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Microsoft Pri0

Welcome to Microsoft Pri0: That's Microspeak for top priority, and that's the news and observations you'll find here from Seattle Times technology reporter Matt Day.

January 11, 2008 at 9:37 AM

Raikes departure: The reactions

The announcement of Microsoft Business Division President Jeff Raikes’ retirement Thursday caught the attention of the usual suspects. Here’s my story on his departure and a short profile of his replacement, Stephen Elop, formerly chief operating officer of Jupiter Networks.

Like me, Mini-Microsoft wondered why, after CEO Steve Ballmer and Raikes praised the deep bench of business leaders at the company — many of whom were groomed under Raikes himself — the company looked outside of Redmond for his replacement. “I tell you, if I was a Raikes direct [report], I would seriously be considering whether I was ready for a new challenge, at Microsoft or elsewhere,” Mini wrote.

I asked Raikes why Microsoft chose an outsider. His answer, and more reactions, are after the jump.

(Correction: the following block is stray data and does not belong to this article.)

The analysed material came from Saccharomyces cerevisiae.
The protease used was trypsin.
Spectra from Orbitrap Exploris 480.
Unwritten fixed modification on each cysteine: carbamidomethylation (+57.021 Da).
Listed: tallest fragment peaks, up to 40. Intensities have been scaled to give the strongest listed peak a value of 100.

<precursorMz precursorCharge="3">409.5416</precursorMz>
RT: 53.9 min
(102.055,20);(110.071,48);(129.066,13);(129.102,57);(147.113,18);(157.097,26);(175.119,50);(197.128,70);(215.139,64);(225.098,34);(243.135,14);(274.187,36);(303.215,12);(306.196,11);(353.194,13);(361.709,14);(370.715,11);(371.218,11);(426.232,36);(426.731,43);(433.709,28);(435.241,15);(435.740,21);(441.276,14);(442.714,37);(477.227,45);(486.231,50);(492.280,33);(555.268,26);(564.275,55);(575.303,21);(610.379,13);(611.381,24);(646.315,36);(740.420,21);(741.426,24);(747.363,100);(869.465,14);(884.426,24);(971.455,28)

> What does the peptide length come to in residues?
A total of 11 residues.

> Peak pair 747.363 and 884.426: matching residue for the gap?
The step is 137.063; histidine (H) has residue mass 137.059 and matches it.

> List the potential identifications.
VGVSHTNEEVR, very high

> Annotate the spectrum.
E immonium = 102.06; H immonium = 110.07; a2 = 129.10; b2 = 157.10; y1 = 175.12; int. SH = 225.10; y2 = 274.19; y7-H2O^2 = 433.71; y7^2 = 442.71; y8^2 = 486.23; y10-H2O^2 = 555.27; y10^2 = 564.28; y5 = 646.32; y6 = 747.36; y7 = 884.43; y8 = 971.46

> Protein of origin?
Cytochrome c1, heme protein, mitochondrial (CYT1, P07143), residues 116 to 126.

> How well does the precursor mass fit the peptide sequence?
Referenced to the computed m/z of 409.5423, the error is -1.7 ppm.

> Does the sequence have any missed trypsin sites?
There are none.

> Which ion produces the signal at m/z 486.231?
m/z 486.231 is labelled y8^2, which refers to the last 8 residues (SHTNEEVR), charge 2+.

Raikes, in a phone interview Thursday afternoon, said:

“The key thing is, you know, we’re always growing, and so everyone on my leadership team has great responsibility, and they are growing there, and Stephen Elop adds an additional level of skill and experience that I think really helps to complement what my team is doing. Part of the way in which you set the company up for continued growth is you add additional leadership. Sometimes that’s by growing it internally and sometimes that’s by acquiring it externally. That’s always been our strategy, and Stephen Elop, is just a great opportunity for us to add to our overall strength of leadership.”

MSFTextrememakeover, like many observers, was caught by surprise by this announcement:

“My initial reaction — ‘Wow!’ Didn’t see this one coming. Gates, Ballmer, and Raikes have effectively been the top echelon of the company for as long as I can remember. With Gates having already announced his retirement this year, and now Raikes as well, that leaves just Ballmer from the original troika.”

Elop “seems to have the right pedigree,” the blog continues. The transition period — about eight months by the time Elop arrives in Redmond — is “fairly decent.” “But Raikes did a solid job with Office and was widely seen as the leading candidate to succeed Ballmer. So combine that with some other recent high level departures, and I don’t think the market is going to respond positively to the news tomorrow.”

In fact, Microsoft shares are down about a percent at mid-session, but the broader indexes are also in the red, so it’s tough to tell how much of Microsoft’s decline is a reaction to Raikes.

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